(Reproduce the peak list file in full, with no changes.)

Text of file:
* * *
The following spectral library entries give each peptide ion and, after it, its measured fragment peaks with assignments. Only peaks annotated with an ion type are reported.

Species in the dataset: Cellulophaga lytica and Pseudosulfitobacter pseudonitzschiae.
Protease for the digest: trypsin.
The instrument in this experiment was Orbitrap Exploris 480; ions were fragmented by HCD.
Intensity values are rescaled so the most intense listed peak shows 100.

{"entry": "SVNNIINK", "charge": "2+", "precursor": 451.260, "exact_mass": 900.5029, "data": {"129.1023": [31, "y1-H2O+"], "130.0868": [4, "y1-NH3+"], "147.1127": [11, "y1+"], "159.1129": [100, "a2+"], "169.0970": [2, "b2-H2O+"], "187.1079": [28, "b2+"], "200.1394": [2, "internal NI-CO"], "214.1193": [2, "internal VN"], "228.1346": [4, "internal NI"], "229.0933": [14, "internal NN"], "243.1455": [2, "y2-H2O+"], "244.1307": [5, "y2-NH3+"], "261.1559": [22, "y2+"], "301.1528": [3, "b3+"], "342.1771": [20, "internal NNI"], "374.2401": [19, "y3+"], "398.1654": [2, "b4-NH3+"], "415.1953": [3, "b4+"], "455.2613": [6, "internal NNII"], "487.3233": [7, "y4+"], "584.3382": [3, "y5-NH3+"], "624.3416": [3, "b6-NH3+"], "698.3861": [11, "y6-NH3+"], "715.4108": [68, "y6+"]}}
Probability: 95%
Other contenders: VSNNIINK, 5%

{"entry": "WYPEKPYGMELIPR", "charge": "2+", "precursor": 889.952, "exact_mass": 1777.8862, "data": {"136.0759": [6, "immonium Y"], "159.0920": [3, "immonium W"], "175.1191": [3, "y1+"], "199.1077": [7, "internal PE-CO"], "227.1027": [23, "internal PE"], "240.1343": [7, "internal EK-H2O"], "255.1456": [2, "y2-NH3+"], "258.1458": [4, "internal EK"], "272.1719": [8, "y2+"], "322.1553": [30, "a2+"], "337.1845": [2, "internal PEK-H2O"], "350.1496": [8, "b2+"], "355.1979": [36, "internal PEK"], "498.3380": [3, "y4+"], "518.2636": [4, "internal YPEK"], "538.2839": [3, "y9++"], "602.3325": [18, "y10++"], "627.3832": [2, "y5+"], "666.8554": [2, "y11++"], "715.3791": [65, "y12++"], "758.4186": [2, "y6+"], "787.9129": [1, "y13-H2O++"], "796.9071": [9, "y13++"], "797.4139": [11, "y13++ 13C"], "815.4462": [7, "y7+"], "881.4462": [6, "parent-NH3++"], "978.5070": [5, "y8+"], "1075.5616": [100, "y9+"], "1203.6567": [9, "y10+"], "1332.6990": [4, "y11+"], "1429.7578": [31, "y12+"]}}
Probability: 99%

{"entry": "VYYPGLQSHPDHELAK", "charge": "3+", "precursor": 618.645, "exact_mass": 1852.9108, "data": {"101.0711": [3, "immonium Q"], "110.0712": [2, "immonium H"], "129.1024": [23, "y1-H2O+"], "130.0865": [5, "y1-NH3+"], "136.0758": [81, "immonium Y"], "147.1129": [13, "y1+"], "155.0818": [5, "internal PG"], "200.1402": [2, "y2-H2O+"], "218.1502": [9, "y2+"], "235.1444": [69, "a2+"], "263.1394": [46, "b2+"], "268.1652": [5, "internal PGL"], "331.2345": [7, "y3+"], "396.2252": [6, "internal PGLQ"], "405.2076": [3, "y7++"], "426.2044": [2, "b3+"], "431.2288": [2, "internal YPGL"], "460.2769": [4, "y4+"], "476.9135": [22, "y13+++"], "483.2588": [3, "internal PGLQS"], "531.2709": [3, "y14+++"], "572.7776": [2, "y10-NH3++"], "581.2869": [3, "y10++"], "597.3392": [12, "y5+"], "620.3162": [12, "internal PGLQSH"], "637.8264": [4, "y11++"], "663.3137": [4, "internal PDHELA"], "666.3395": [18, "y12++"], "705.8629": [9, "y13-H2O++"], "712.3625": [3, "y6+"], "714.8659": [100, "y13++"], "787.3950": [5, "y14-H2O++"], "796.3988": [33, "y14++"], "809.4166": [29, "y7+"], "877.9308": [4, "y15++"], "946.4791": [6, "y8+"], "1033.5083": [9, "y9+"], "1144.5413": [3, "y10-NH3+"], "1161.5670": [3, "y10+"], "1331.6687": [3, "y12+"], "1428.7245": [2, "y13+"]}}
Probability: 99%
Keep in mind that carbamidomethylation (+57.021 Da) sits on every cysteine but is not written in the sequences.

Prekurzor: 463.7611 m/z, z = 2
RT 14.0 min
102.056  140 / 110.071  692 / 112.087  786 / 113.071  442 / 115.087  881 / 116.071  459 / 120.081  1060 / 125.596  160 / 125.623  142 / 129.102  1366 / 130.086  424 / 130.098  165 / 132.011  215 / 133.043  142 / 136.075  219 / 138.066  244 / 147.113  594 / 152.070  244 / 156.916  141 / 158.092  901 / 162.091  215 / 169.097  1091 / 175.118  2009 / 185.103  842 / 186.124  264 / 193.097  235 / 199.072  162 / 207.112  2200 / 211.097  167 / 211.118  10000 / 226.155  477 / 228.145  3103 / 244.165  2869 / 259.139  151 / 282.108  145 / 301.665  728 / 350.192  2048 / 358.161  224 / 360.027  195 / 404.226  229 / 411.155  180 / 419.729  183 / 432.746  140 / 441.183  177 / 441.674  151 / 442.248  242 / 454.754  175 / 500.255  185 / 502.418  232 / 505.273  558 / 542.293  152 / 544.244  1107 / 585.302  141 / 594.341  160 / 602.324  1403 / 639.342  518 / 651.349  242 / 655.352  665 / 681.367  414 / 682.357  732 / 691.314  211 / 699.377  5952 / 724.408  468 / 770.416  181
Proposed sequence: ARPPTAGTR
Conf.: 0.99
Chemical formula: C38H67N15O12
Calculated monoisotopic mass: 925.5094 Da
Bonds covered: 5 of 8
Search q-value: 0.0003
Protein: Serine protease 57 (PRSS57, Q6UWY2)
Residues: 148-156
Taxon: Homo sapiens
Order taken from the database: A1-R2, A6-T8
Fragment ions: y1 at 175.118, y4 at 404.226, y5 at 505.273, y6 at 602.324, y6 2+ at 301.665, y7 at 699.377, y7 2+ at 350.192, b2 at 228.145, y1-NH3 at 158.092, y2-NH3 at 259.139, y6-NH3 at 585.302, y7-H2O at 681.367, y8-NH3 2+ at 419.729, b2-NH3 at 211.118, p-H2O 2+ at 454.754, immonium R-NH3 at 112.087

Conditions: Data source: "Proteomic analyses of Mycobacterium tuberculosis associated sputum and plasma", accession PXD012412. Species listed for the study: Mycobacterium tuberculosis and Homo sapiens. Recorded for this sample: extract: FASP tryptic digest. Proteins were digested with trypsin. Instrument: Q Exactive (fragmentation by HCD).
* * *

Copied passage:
The following spectral library entries give each peptide ion and, after it, its measured fragment peaks with assignments. Only peaks annotated with an ion type are reported.

Species in the dataset: Cellulophaga lytica and Pseudosulfitobacter pseudonitzschiae.
Protease for the digest: trypsin.
The instrument in this experiment was Orbitrap Exploris 480; ions were fragmented by HCD.
Intensity values are rescaled so the most intense listed peak shows 100.

{"entry": "SVNNIINK", "charge": "2+", "precursor": 451.260, "exact_mass": 900.5029, "data": {"129.1023": [31, "y1-H2O+"], "130.0868": [4, "y1-NH3+"], "147.1127": [11, "y1+"], "159.1129": [100, "a2+"], "169.0970": [2, "b2-H2O+"], "187.1079": [28, "b2+"], "200.1394": [2, "internal NI-CO"], "214.1193": [2, "internal VN"], "228.1346": [4, "internal NI"], "229.0933": [14, "internal NN"], "243.1455": [2, "y2-H2O+"], "244.1307": [5, "y2-NH3+"], "261.1559": [22, "y2+"], "301.1528": [3, "b3+"], "342.1771": [20, "internal NNI"], "374.2401": [19, "y3+"], "398.1654": [2, "b4-NH3+"], "415.1953": [3, "b4+"], "455.2613": [6, "internal NNII"], "487.3233": [7, "y4+"], "584.3382": [3, "y5-NH3+"], "624.3416": [3, "b6-NH3+"], "698.3861": [11, "y6-NH3+"], "715.4108": [68, "y6+"]}}
Probability: 95%
Other contenders: VSNNIINK, 5%

{"entry": "WYPEKPYGMELIPR", "charge": "2+", "precursor": 889.952, "exact_mass": 1777.8862, "data": {"136.0759": [6, "immonium Y"], "159.0920": [3, "immonium W"], "175.1191": [3, "y1+"], "199.1077": [7, "internal PE-CO"], "227.1027": [23, "internal PE"], "240.1343": [7, "internal EK-H2O"], "255.1456": [2, "y2-NH3+"], "258.1458": [4, "internal EK"], "272.1719": [8, "y2+"], "322.1553": [30, "a2+"], "337.1845": [2, "internal PEK-H2O"], "350.1496": [8, "b2+"], "355.1979": [36, "internal PEK"], "498.3380": [3, "y4+"], "518.2636": [4, "internal YPEK"], "538.2839": [3, "y9++"], "602.3325": [18, "y10++"], "627.3832": [2, "y5+"], "666.8554": [2, "y11++"], "715.3791": [65, "y12++"], "758.4186": [2, "y6+"], "787.9129": [1, "y13-H2O++"], "796.9071": [9, "y13++"], "797.4139": [11, "y13++ 13C"], "815.4462": [7, "y7+"], "881.4462": [6, "parent-NH3++"], "978.5070": [5, "y8+"], "1075.5616": [100, "y9+"], "1203.6567": [9, "y10+"], "1332.6990": [4, "y11+"], "1429.7578": [31, "y12+"]}}
Probability: 99%

{"entry": "VYYPGLQSHPDHELAK", "charge": "3+", "precursor": 618.645, "exact_mass": 1852.9108, "data": {"101.0711": [3, "immonium Q"], "110.0712": [2, "immonium H"], "129.1024": [23, "y1-H2O+"], "130.0865": [5, "y1-NH3+"], "136.0758": [81, "immonium Y"], "147.1129": [13, "y1+"], "155.0818": [5, "internal PG"], "200.1402": [2, "y2-H2O+"], "218.1502": [9, "y2+"], "235.1444": [69, "a2+"], "263.1394": [46, "b2+"], "268.1652": [5, "internal PGL"], "331.2345": [7, "y3+"], "396.2252": [6, "internal PGLQ"], "405.2076": [3, "y7++"], "426.2044": [2, "b3+"], "431.2288": [2, "internal YPGL"], "460.2769": [4, "y4+"], "476.9135": [22, "y13+++"], "483.2588": [3, "internal PGLQS"], "531.2709": [3, "y14+++"], "572.7776": [2, "y10-NH3++"], "581.2869": [3, "y10++"], "597.3392": [12, "y5+"], "620.3162": [12, "internal PGLQSH"], "637.8264": [4, "y11++"], "663.3137": [4, "internal PDHELA"], "666.3395": [18, "y12++"], "705.8629": [9, "y13-H2O++"], "712.3625": [3, "y6+"], "714.8659": [100, "y13++"], "787.3950": [5, "y14-H2O++"], "796.3988": [33, "y14++"], "809.4166": [29, "y7+"], "877.9308": [4, "y15++"], "946.4791": [6, "y8+"], "1033.5083": [9, "y9+"], "1144.5413": [3, "y10-NH3+"], "1161.5670": [3, "y10+"], "1331.6687": [3, "y12+"], "1428.7245": [2, "y13+"]}}
Probability: 99%
Keep in mind that carbamidomethylation (+57.021 Da) sits on every cysteine but is not written in the sequences.

Prekurzor: 463.7611 m/z, z = 2
RT 14.0 min
102.056  140 / 110.071  692 / 112.087  786 / 113.071  442 / 115.087  881 / 116.071  459 / 120.081  1060 / 125.596  160 / 125.623  142 / 129.102  1366 / 130.086  424 / 130.098  165 / 132.011  215 / 133.043  142 / 136.075  219 / 138.066  244 / 147.113  594 / 152.070  244 / 156.916  141 / 158.092  901 / 162.091  215 / 169.097  1091 / 175.118  2009 / 185.103  842 / 186.124  264 / 193.097  235 / 199.072  162 / 207.112  2200 / 211.097  167 / 211.118  10000 / 226.155  477 / 228.145  3103 / 244.165  2869 / 259.139  151 / 282.108  145 / 301.665  728 / 350.192  2048 / 358.161  224 / 360.027  195 / 404.226  229 / 411.155  180 / 419.729  183 / 432.746  140 / 441.183  177 / 441.674  151 / 442.248  242 / 454.754  175 / 500.255  185 / 502.418  232 / 505.273  558 / 542.293  152 / 544.244  1107 / 585.302  141 / 594.341  160 / 602.324  1403 / 639.342  518 / 651.349  242 / 655.352  665 / 681.367  414 / 682.357  732 / 691.314  211 / 699.377  5952 / 724.408  468 / 770.416  181
Proposed sequence: ARPPTAGTR
Conf.: 0.99
Chemical formula: C38H67N15O12
Calculated monoisotopic mass: 925.5094 Da
Bonds covered: 5 of 8
Search q-value: 0.0003
Protein: Serine protease 57 (PRSS57, Q6UWY2)
Residues: 148-156
Taxon: Homo sapiens
Order taken from the database: A1-R2, A6-T8
Fragment ions: y1 at 175.118, y4 at 404.226, y5 at 505.273, y6 at 602.324, y6 2+ at 301.665, y7 at 699.377, y7 2+ at 350.192, b2 at 228.145, y1-NH3 at 158.092, y2-NH3 at 259.139, y6-NH3 at 585.302, y7-H2O at 681.367, y8-NH3 2+ at 419.729, b2-NH3 at 211.118, p-H2O 2+ at 454.754, immonium R-NH3 at 112.087

Conditions: Data source: "Proteomic analyses of Mycobacterium tuberculosis associated sputum and plasma", accession PXD012412. Species listed for the study: Mycobacterium tuberculosis and Homo sapiens. Recorded for this sample: extract: FASP tryptic digest. Proteins were digested with trypsin. Instrument: Q Exactive (fragmentation by HCD).